Botanists work within many specialties, both in the field and in the laboratory. They typically need a minimum of a bachelor's degree, and some positions require a doctoral degree. Read on to learn more about the field of botany.

Inside Botany

People who love the outdoors and can spend hours meticulously identifying plants may be well-suited to botany field research positions. Students who prefer to conduct tests and experiments on plants might prefer a laboratory position. A career in botany may involve work in the areas of agronomy, biochemistry, food science technology, forestry or horticulture.

Education Information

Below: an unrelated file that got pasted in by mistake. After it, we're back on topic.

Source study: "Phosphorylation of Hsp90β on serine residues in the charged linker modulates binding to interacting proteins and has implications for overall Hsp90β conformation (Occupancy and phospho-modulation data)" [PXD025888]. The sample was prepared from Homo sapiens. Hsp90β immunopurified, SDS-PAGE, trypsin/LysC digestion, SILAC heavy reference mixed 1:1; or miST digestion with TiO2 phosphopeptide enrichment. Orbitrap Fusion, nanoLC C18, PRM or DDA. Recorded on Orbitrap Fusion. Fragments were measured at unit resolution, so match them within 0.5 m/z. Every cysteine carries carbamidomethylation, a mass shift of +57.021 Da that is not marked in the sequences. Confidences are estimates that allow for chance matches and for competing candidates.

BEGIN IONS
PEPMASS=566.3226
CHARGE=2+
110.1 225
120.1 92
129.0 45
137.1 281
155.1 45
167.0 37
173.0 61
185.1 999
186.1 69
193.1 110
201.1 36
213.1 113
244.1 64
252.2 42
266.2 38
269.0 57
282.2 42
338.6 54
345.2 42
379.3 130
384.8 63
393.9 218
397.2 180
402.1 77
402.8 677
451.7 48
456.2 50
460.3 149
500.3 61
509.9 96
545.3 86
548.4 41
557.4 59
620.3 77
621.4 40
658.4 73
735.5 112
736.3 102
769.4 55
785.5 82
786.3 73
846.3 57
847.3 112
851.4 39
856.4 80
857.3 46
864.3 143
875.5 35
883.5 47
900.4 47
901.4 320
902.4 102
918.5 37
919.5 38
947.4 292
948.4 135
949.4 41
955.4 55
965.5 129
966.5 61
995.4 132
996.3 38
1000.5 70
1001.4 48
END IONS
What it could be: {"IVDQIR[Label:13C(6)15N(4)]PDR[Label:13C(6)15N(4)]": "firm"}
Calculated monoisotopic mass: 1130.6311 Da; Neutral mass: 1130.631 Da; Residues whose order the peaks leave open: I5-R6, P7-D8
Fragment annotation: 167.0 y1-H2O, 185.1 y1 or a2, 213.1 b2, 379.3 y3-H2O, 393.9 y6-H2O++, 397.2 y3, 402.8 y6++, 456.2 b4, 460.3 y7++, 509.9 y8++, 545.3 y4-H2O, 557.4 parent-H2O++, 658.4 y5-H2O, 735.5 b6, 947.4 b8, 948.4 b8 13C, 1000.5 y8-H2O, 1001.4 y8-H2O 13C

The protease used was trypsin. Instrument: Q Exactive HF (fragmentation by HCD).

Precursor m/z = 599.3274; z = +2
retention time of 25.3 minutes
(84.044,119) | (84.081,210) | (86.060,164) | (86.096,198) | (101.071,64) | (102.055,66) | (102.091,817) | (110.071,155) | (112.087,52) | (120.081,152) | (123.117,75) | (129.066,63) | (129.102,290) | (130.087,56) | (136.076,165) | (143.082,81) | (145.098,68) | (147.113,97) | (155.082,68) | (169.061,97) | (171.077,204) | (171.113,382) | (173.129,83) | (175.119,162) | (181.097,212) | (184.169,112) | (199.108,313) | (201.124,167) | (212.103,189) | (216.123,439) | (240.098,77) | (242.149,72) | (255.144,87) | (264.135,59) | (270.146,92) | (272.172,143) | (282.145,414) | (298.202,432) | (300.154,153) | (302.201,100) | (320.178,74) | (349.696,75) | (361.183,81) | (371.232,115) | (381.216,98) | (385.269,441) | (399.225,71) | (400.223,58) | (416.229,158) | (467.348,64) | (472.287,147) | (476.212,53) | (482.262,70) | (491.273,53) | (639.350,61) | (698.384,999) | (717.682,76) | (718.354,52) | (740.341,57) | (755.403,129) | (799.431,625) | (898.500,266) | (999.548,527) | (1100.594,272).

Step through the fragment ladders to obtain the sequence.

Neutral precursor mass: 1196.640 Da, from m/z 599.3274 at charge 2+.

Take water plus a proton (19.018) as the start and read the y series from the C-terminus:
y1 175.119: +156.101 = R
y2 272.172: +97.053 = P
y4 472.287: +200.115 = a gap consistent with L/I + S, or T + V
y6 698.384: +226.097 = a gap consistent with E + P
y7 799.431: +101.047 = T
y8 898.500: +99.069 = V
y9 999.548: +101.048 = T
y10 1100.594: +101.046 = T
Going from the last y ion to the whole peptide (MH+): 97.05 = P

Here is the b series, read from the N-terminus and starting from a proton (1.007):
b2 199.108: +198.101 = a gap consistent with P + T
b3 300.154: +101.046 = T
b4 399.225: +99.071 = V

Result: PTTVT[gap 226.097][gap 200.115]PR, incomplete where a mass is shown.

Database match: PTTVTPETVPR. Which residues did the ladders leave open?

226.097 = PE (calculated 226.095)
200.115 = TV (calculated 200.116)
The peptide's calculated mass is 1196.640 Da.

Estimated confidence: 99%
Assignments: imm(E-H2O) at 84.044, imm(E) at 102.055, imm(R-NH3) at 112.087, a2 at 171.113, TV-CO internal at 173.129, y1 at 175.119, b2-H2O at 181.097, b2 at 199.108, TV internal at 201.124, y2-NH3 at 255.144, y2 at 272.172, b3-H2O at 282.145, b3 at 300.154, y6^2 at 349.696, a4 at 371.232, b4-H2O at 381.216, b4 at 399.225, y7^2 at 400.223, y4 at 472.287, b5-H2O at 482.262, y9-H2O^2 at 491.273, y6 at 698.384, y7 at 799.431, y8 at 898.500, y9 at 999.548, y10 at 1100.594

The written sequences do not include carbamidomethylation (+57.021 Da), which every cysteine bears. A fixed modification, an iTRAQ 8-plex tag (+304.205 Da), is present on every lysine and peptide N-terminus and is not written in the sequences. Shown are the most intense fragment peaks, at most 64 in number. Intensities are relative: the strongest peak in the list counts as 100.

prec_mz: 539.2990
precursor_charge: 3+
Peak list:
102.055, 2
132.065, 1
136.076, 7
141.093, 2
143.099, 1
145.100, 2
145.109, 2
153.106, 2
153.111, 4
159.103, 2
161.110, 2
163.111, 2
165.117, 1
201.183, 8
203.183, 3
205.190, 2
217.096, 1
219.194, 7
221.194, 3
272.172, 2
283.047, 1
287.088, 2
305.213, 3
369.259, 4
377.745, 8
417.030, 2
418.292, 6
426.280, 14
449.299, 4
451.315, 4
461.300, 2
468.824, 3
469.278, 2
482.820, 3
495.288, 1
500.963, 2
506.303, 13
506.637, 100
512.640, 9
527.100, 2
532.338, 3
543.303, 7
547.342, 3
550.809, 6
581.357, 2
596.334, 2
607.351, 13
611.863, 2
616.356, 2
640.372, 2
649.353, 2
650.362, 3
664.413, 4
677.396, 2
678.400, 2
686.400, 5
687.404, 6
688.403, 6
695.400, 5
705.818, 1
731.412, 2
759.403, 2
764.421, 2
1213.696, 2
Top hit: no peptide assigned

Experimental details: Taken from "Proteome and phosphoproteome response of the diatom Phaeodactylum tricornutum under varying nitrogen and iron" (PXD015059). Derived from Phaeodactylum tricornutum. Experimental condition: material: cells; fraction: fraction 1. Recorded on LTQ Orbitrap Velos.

Degrees related to botany are offered at the bachelor's, master's and doctoral levels. Botanists generally need at least a bachelor's degree in botany or biology. Depending on their size, some colleges and universities offer botany as a subfield within biology departments, while other schools house separate botany departments. Most students choose a specialty within the field, especially at the graduate level. Areas of specialization include conservation, systematics, structural botany, taxonomy, ecology and mycology. Review the articles shown below for more details about relevant training programs.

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